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Figure 2. SLUGGS diagnostics. The kinematic diagnostics used to place each SLUGGS galaxy in one of six Naab et al. (2014) [2] assembly history classes are: radial lambda (spin) profiles (top left), 2D kinematic maps (lower left) and higher order velocity moments vs. V/ σ (right). In the spin profiles, blue lines are centrally fast rotators and red lines are for centrally slow rotators. In the higher order moments, blue symbols are data within 1 R e , and red symbols for data outside 1 R e .
Figure 2. SLUGGS diagnostics. The kinematic diagnostics used to place each SLUGGS galaxy in one of six Naab et al. (2014) [2] assembly history classes are: radial lambda (spin) profiles (top left), 2D kinematic maps (lower left) and higher order velocity moments vs. V/ σ (right). In the spin profiles, blue lines are centrally fast rotators and red lines are for centrally slow rotators. In the higher order moments, blue symbols are data within 1 R e , and red symbols for data outside 1 R e .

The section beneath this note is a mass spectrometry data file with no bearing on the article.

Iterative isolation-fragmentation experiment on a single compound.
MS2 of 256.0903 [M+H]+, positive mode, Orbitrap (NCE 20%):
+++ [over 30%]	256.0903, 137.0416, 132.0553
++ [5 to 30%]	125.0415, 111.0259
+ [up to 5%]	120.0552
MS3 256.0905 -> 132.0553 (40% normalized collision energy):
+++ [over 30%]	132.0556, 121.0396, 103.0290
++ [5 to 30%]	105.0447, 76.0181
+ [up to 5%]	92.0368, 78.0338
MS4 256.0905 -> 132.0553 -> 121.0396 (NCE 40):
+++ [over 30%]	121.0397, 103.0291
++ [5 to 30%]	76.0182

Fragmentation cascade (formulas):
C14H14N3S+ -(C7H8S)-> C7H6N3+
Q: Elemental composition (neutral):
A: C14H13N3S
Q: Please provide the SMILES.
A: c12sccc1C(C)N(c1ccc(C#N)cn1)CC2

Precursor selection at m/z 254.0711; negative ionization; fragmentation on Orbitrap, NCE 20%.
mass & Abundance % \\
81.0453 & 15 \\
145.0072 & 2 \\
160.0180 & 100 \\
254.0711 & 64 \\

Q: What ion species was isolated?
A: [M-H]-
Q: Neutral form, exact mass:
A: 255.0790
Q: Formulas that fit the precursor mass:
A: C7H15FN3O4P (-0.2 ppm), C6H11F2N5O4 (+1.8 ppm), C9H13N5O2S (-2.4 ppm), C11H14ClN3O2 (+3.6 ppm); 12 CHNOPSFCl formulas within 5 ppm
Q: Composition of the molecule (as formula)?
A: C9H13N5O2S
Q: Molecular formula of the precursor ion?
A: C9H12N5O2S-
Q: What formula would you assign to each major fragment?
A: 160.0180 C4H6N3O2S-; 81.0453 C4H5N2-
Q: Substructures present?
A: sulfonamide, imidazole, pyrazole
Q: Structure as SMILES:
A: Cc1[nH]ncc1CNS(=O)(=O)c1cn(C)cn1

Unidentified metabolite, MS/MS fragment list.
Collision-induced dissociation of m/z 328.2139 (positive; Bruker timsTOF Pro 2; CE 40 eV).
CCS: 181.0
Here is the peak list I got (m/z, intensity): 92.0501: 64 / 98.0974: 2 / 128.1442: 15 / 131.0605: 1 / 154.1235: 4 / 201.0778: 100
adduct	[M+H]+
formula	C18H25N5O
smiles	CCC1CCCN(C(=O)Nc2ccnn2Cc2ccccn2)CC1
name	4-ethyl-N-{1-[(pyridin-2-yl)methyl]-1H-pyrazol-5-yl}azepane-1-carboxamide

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Figure 3. Dark matter fraction vs simulations. The dark matter fraction within 5 effective radii is shown against stellar mass. The SLUGGS data from Alabi et al. (2017) [7] are shown by filled orange circles, with a typical error bar at the lower right. The black and red open symbols are the cosmological simulations of Remus et al. (2017) [8] and Wu et al. (2014) [9] respectively. The solid black line shows a simple galaxy model based on scaling relations and a NFW dark matter halo. The data show some agreement with the model galaxies, but reveal a considerable range in dark matter fractions for log stellar masses of ∼11 that is not captured in the models.